Enzymes are biological molecules typically proteins that speed significantly speed up the rate of virtually all of the chemical reactions that take place within cells. They are vital for life and serve as a wide range of important functions in the body, such as aiding in digestion and metabolism.
Some enzymes help break large molecules into smaller pieces that are more easily absorbed by the body. Other enzymes help bind two molecules together to produce a new molecule. Enzymes are highly selective catalysts, meaning that each enzyme only speeds up a specific reaction.
Enzymes are categorized based on the reaction they help catalyze. Examples of enzymes include:
- Fructase etc.
What You Need To Know About Enzymes
- An enzyme is a substance that acts as a catalyst in living organisms, regulating the rate at which chemical reactions proceed without itself being altered in the process.
- Enzymes are large molecules.
- Enzymes are mainly globular proteins.
- Enzymes act as biological catalysts.
- Enzymes’ structure remains unaltered throughout the reaction.
- Enzymes are very specific to the reaction they catalyze.
- Examples of enzymes include Amylase, protease, kinase, maltase, fructase etc.
A coenzyme is a small organic molecule but not a peptide, that binds to an enzyme and whose presence is essential to the activity of the enzyme. It is considered to be an assistant molecule for biochemical reaction. Coenzymes provide a transfer site for a functioning enzyme in most cases. It often functions as an intermediate carrier of electrons, specific atoms or functional groups, allowing a reaction to occur.
Coenzymes are usually not part of an enzyme’s structure or the substrate of the reaction. The coenzyme may either be a prosthetic group-(a tightly bound coenzyme) or a co-substrate (a loosely bound small organic molecule). An inactive enzyme without the cofactor is referred to as an Apoenzyme whereas the complete enzyme with cofactor is referred to as a Holoenzyme.
Examples of coenzymes include:
- Nicotinamide adenine dinucleotide (NAD)
- Flavin adenine dinucleotide (FAD)
- Adenosine Diphosphate (ADP)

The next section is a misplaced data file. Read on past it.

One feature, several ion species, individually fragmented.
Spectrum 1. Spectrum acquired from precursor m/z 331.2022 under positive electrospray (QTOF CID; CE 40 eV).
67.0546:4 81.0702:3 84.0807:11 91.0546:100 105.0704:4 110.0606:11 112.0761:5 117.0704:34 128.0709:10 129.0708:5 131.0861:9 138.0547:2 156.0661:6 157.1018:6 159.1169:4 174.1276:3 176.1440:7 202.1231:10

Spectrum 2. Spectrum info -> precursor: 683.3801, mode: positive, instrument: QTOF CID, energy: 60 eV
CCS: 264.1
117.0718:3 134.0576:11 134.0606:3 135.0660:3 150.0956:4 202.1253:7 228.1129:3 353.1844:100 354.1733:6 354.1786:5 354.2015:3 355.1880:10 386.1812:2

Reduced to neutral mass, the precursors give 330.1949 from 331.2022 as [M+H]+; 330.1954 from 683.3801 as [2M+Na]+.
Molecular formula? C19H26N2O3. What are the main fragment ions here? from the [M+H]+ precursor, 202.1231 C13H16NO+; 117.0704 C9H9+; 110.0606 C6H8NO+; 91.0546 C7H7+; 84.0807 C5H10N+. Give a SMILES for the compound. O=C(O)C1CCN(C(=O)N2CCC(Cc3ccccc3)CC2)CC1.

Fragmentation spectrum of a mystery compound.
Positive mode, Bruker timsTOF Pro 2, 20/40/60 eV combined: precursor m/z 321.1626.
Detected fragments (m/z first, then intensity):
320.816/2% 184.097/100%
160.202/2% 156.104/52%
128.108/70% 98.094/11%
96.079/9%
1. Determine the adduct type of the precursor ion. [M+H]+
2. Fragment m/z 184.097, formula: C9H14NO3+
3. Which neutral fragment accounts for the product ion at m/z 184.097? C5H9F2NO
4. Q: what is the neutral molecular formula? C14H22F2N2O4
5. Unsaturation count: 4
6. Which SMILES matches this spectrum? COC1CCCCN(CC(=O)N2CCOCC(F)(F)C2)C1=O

- Coenzyme A (CoA)
- Thiamine pyrophosphate (TPP)
- Pyridoxal phosphate (PLP)
- Coenzyme B
What You Need To Know About Coenzymes
- A coenzyme is an organic non-protein compound that binds with an enzyme to catalyze a reaction. A coenzyme cannot function alone, but can be reused several times when paired with an enzyme.
- Coenzymes are small molecules.
- Coenzymes are non-protein in nature. They are just organic molecules.
- Coenzymes bind to the active site of the enzyme, activating it.
- Coenzymes alter their structure during the reaction by binding to functional groups released from the reaction.
- Coenzymes are less specific.
- Examples of coenzymes include NAD, ATP, Coenzyme A and FAD.
Also Read: Difference Between Cofactor And Coenzyme
Difference between Enzymes And Coenzymes In Tabular Form
|BASIS OF COMPARISON||ENZYMES||COENZYMES|
|Description||An enzyme is a substance that acts as a catalyst in living organisms, regulating the rate at which chemical reactions proceed without itself being altered in the process.||Coenzyme is an organic non-protein compound that binds with an enzyme to catalyze a reaction.|
|Size||Enzymes are large molecules.||Coenzymes are small molecules.|
|Nature||Enzymes are mainly globular proteins.||Coenzymes are non-protein in nature.|
|Function||Enzymes act as biological catalysts.||Coenzymes bind to the active site of the enzyme, activating it.|
|Change Of Structure||Enzymes’ structure remains unaltered throughout the reaction.||Coenzymes alter their structure during the reaction by binding to functional groups released from the reaction.|
|Specificity||Enzymes are very specific to the reaction they catalyze.||Coenzymes are less specific.|
|Examples||Amylase, protease, kinase, maltase, fructase etc.||NAD, ATP, Coenzyme A and FAD.|